Friday, November 20, 2009

Star Power

I'm still in the midst of a several-weeks-long cold bout; actually, back-to-back colds. I've gotten used to the constant coughing, to the point where I'm surprised when I get funny looks from people, until I remember everyone is afraid of H1N1, and anyone who's coughing seems suspect to them. Oh, well. I'm checking my own temp periodically, so I know it's just a cold. I tell this to the people I like.

I just wanted to make a note of my new hero: Ray Allen, of the Boston Celtics. I heard him yesterday on the radio, talking about his kid who was diagnosed with type 1 diabetes last year, at the tender age of 31 months. He said he just had to speak out and try to spread the word about what diabetes is, because he knows most people don't pay much attention to it. He pointed out that the symptoms of type 1 diabetes can mimic the flu - so it could go undiagnosed especially during this season of so many flus - and that kids, even today, do die from diabetes because it isn't diagnosed in time. I just wanted to shout out my car window, "He's right! Listen to him!"

I thought about when I developed diabetes, what it felt like. First it was a couple of months of unusual thirst and weight loss, which at first I didn't mind, being a pre-teen. We travelled to the South, and I thought my extreme thirst was because of the heat, and all the bathroom trips because of my thirst. But then it was exactly like the flu - that's what we thought it was, my family and I, even though it was the middle of the summer. It was just so exactly like the flu: throwing up, loss of appetite, aches. Somehow, I ended up drinking a lot of sweet drinks, like Cool Aide (though I don't recall my mom ever serving that any other time). It was the only think that tasted right, even though, of course, it was the worst thing I could consume at that point, unbeknownst to me. The thirst at that point just seemed like a result of dehydration due to the throwing up. It wasn't until I had trouble breathing that I went to the doctor - who, fortunately, took one look at me and tested my blood sugar. It was around 700; the doctor said I was close to diabetic coma. And I was one of the lucky ones. My mother has always felt guilty about this - but I always think, how could she possibly have known? No one in my family has type 1 diabetes - not even in the very extended family.

I read recently about a child who died because she had flulike symptoms, and her mom called the doctors office, and was told to call back if the child didn't get better in a couple of days. It turned out to be - duh - diabetes.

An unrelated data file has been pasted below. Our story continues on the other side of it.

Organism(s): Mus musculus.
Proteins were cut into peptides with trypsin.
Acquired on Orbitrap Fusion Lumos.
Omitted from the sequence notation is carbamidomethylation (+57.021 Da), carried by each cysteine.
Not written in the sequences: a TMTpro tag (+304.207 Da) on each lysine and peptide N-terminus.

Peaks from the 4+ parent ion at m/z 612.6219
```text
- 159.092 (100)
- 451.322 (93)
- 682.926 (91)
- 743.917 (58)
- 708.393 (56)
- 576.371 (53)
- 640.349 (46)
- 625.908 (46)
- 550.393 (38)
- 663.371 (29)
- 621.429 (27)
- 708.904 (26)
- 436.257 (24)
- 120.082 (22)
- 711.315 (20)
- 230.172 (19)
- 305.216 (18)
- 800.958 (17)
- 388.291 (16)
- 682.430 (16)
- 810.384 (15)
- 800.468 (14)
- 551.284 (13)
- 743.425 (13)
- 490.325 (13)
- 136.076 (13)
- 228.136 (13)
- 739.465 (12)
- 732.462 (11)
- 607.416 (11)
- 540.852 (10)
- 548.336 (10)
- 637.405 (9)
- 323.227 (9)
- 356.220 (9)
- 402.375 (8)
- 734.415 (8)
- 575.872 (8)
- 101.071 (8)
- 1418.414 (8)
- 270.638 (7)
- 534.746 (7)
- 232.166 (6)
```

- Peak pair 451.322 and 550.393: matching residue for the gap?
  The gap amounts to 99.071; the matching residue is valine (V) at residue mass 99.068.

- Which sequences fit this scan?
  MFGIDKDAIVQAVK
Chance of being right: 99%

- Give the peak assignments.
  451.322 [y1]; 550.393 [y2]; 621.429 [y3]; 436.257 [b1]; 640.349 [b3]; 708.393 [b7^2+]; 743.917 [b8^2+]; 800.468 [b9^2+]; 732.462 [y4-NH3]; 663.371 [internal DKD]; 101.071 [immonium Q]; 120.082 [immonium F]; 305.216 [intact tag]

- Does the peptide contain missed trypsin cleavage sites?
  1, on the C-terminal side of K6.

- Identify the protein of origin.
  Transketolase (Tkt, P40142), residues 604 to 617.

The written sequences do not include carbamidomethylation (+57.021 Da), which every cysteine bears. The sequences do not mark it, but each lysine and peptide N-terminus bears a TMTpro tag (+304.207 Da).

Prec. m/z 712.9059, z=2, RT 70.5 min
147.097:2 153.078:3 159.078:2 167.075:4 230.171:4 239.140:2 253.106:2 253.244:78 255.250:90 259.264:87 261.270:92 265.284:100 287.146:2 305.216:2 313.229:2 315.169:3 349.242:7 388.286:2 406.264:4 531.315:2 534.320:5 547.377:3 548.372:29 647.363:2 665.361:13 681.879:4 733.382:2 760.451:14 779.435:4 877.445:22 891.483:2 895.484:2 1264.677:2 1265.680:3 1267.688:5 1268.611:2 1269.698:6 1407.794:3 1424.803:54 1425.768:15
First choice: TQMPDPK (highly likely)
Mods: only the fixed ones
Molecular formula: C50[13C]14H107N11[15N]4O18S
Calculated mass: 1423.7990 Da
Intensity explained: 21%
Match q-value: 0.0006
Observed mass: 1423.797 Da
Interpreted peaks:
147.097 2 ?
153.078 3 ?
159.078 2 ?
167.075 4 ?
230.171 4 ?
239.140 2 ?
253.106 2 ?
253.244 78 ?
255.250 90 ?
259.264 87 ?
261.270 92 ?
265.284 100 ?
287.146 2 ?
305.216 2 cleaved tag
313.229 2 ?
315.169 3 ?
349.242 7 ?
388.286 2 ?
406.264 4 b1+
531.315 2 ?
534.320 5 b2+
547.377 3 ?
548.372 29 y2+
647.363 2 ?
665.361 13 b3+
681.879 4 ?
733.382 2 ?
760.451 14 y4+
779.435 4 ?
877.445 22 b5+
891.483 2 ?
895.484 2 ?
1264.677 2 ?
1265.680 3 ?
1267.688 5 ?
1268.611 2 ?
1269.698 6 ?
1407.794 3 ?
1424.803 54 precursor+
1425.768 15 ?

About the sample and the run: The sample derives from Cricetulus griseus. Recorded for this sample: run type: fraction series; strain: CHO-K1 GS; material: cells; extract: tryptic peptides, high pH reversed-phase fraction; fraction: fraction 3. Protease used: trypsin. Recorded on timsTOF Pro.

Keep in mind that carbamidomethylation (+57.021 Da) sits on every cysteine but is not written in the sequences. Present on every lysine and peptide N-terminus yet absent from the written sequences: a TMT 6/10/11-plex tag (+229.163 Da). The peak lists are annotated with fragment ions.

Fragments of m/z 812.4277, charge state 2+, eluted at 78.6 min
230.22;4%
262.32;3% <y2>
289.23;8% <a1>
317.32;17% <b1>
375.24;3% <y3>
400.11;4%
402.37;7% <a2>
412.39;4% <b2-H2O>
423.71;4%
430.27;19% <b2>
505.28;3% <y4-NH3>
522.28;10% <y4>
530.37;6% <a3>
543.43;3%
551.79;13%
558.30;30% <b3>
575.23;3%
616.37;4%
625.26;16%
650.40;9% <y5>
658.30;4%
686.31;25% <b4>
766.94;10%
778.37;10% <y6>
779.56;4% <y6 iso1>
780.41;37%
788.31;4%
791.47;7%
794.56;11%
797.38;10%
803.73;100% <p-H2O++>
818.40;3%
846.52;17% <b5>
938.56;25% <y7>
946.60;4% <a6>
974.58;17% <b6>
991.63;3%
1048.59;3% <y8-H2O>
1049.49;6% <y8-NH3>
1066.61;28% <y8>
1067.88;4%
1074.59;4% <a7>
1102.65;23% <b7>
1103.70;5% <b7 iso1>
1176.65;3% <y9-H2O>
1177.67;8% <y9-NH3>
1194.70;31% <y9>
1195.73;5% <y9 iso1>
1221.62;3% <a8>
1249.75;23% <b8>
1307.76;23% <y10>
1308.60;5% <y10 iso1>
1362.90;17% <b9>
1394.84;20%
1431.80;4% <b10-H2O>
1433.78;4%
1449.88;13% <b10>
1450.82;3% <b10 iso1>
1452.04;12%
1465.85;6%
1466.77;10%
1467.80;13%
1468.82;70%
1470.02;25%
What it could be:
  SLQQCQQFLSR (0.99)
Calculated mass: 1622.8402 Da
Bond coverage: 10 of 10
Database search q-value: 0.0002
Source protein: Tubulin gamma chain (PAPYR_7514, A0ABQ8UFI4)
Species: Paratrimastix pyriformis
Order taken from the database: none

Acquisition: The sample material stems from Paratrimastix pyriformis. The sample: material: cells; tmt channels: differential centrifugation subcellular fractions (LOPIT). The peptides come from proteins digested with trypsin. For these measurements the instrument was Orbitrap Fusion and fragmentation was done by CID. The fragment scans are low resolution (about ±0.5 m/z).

I wouldn't want to panic mothers who are already freaked out whenever their kids get sick - like I do - but I would want to tell people, if your kid seems to have the flu, pay attention if he or she is also really, really thirsty and/or peeing a lot. I recall being sick at other times, and my mom had to force me to take fluids; but with diabetes, I was begging for it. Also pay attention if your kid is not fluish but peeing a lot or really thirsty, or losing weight for no obvious reason, because that's the earlier stage (I lost 10 pounds in two months, then another 10 pounds in about two weeks, during the "flu" part). And if your doctor (or your doctor's office personnel) tells you not to worry, mention diabetes by name, and follow your instincts.

I guess just knowing about diabetes is the main problem; most people think of type 2 diabetes, which has such different symptoms (and treatments) from type 1 that I often bemoan they are called the same name. But I can preach all I want - I doubt anyone who doesn't already know a little about diabetes is reading this. So it comes back to praising Ray Allen - because ordinary people who've never paid much attention to diabetes will actually listen to him.

By the way, if you'd like to comment on this or any other post, click on the word "Comment" right below the post. This blogspot site has a lot going for it, but that part of the layout ain't one of them. I'd love to hear from you. What do you think of stars like Ray Allen who pitch for us "little" folks (little as in not famous; not little as in having "juvenile" diabetes)? Did you have problems getting your diabetes or your kid's diabetes diagnosed? What would you tell people about it if you had the chance?